Columbus Ohio Sea Grant, on behalf of The Ohio State University, the University of Toledo and the Ohio Department of Higher Education, has released the annual report for the first year of funding for the Harmful Algal Bloom Research Initiative (HABRI), which seeks solutions for harmful algal blooms in Ohio.
Following the Toledo water crisis in August 2014, ODHE offered $2 million in funding to universities in Ohio for collaborative research focused on reducing harmful algal blooms in Lake Erie and inland lakes. Matching funding from participating Ohio universities increased this investment to just over $4 million, demonstrating the state’s overall commitment to solving this problem.
The first 18 projects funded under this initiative have already provided needed answers that have helped water treatment operators, regulators, farmers and legislators deal with harmful algal blooms, predict future scenarios and lay a foundation for long-term bloom mitigation and prevention.
“The research community working to address the harmful algal bloom issue across the state has faced numerous scientific unknowns related to how to manage the blooms, how to predict bloom movement, how to help water treatment plant operators efficiently clean water and how to address human health risk,” said Dr. Christopher Winslow, interim director of Ohio Sea Grant. “Because of this collaborative effort, we are better able to address the impact of blooms and guide future efforts to reduce their size and frequency.”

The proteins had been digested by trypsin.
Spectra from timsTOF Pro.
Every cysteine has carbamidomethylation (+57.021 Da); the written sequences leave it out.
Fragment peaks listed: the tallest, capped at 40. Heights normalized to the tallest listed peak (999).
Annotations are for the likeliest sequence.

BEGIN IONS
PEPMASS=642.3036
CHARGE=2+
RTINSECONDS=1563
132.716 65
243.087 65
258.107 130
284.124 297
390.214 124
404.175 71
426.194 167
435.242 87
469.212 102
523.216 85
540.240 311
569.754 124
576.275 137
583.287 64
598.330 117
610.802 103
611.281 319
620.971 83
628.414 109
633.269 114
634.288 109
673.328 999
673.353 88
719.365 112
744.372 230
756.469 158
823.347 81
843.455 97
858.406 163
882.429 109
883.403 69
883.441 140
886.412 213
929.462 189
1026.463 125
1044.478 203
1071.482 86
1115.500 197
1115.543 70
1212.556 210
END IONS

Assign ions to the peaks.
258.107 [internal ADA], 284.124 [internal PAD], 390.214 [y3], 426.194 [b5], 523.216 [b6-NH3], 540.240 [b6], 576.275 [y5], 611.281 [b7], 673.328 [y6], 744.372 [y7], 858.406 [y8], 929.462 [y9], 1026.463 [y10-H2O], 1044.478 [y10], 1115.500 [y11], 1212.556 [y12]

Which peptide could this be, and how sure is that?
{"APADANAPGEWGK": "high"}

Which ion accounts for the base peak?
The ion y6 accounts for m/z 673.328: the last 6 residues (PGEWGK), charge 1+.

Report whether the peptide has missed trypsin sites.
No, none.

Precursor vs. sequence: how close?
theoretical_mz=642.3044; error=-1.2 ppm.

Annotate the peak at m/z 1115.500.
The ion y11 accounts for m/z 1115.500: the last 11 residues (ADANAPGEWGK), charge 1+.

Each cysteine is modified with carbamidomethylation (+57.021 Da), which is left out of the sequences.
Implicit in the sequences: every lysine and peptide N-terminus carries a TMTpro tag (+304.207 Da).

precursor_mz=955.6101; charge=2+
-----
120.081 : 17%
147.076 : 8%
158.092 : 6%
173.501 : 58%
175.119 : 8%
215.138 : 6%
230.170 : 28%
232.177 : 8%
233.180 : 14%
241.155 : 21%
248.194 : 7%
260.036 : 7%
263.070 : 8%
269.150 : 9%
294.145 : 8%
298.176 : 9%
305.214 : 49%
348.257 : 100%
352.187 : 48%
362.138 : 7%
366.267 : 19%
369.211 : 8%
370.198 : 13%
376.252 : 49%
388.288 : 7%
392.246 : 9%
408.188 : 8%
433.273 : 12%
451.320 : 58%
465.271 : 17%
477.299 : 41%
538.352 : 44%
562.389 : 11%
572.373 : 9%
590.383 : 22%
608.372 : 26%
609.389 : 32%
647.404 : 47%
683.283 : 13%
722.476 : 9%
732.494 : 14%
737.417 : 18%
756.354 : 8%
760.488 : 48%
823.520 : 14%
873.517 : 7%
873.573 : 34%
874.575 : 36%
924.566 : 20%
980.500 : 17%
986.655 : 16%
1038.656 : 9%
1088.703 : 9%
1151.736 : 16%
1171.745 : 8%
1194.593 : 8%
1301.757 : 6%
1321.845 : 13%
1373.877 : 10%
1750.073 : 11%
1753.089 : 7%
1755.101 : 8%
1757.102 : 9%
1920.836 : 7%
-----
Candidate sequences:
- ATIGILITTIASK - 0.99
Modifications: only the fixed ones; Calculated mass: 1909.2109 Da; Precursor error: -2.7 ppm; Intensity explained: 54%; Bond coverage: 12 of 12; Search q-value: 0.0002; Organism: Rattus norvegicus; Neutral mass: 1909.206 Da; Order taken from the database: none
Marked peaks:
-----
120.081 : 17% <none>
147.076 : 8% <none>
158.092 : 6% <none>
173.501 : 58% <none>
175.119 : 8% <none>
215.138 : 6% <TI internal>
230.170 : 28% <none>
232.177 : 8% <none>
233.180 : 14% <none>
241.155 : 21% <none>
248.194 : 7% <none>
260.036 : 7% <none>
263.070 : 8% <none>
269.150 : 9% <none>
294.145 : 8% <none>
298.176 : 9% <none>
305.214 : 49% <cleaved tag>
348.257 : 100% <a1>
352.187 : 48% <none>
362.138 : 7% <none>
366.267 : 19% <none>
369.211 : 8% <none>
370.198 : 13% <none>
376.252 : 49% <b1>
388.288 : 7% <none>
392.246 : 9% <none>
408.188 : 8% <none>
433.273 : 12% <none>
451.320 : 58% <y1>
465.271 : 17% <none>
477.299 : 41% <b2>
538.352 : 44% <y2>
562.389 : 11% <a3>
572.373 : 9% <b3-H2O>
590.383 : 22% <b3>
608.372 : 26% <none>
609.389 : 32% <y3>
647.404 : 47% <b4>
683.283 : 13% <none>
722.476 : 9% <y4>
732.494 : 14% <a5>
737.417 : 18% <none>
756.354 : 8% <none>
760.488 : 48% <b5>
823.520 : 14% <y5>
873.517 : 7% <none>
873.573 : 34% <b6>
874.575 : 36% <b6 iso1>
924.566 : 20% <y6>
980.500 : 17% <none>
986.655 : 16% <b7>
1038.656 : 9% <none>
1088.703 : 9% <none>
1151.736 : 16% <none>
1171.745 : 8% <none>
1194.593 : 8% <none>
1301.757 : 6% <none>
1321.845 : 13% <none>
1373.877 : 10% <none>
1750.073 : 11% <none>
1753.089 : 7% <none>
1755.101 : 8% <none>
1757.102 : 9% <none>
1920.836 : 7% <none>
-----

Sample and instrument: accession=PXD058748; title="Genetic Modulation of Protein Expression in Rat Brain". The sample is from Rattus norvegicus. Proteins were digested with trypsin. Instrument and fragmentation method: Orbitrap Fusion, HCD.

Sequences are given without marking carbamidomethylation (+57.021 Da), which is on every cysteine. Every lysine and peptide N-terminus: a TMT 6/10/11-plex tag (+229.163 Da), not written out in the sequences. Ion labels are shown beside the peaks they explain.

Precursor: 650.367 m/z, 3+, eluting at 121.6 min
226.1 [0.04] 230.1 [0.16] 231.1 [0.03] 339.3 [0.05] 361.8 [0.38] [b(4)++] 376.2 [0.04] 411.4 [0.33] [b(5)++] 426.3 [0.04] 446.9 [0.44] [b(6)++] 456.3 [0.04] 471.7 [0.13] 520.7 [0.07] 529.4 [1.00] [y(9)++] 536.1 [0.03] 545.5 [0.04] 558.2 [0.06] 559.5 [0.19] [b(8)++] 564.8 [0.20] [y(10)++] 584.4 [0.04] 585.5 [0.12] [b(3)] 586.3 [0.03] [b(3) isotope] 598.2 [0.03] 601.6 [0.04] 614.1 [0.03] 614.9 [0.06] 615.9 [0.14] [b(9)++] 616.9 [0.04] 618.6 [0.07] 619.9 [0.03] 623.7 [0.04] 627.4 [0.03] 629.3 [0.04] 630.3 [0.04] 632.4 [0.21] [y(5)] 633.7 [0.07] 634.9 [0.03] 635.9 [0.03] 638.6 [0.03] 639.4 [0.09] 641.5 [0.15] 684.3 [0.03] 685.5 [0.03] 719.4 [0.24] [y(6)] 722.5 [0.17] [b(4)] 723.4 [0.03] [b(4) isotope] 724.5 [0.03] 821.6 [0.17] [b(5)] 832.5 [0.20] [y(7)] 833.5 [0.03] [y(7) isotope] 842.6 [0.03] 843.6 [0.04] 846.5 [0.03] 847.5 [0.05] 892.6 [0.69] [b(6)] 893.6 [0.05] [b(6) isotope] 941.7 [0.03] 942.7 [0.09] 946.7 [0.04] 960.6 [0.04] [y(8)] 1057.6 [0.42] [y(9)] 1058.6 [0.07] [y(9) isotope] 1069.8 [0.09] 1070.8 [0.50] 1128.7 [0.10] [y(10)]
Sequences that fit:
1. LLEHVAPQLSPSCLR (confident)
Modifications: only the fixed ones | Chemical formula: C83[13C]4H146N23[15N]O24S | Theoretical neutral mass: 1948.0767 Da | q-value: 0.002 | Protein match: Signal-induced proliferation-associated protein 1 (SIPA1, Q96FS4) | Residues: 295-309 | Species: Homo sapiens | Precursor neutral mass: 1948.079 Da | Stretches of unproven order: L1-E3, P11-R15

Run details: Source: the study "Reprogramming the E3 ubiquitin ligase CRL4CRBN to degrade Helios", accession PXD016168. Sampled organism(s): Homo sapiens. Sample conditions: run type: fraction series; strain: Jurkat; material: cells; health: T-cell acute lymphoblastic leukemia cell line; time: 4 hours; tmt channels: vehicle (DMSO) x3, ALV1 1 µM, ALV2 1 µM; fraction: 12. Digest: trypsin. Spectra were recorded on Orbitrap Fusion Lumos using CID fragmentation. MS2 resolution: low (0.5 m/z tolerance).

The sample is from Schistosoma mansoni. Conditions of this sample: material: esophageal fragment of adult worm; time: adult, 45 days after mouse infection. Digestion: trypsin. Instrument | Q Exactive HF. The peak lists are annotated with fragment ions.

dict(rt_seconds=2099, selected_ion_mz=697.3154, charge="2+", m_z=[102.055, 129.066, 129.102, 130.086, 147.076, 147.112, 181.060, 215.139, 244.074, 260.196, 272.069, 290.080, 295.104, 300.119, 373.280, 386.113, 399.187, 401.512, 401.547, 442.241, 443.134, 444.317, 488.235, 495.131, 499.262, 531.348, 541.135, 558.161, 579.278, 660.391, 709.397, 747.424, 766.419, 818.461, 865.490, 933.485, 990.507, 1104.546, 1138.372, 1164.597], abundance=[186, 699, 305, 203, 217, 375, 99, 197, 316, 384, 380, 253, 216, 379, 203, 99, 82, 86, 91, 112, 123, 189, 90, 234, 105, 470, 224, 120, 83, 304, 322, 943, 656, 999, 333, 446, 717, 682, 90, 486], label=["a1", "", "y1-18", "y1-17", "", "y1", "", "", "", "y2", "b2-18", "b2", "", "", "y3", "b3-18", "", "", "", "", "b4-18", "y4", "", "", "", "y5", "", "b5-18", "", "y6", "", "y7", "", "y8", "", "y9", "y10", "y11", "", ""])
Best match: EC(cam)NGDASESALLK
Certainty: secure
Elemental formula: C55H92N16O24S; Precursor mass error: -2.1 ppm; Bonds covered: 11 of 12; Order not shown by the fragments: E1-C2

Information about HABRI projects, as well as partner organizations and background on the initiative, is also available on the Ohio Sea Grant website at go.osu.edu/habri or directly at ohioseagrant.osu.edu/p/5cdp4/view. HABRI is overseen by The Ohio State University and the University of Toledo, with Ohio Sea Grant providing proposal coordination and ongoing project management support.
With a second round of projects to be launched in April 2016, ODHE has now invested $4 million in the Harmful Algal Bloom Research Initiative. These 31 projects led by eight Ohio universities specifically target research needs identified by Ohio agencies including the Ohio Environmental Protection Agency, Ohio Department of Natural Resources, Ohio Department of Agriculture, Ohio Department of Health, as well as partners such as the National Wildlife Federation, Ottawa County Sanitary Engineering Department and the Ohio Sea Grant College Program.
“Directly engaging OEPA, ODA, ODNR and ODH in identifying research needs has been key to the success of HABRI so far,” ODHE Chancellor John Carey said in a February 2016 press release. “Aligning research with agency requirements puts the state in a better position to tackle the HABs problem today and other water issues tomorrow.”
Ohio State University’s Ohio Sea Grant College Program is part of NOAA Sea Grant, a network of 33 Sea Grant programs dedicated to the protection and sustainable use of marine and Great Lakes resources. For more information, visit ohioseagrant.osu.edu.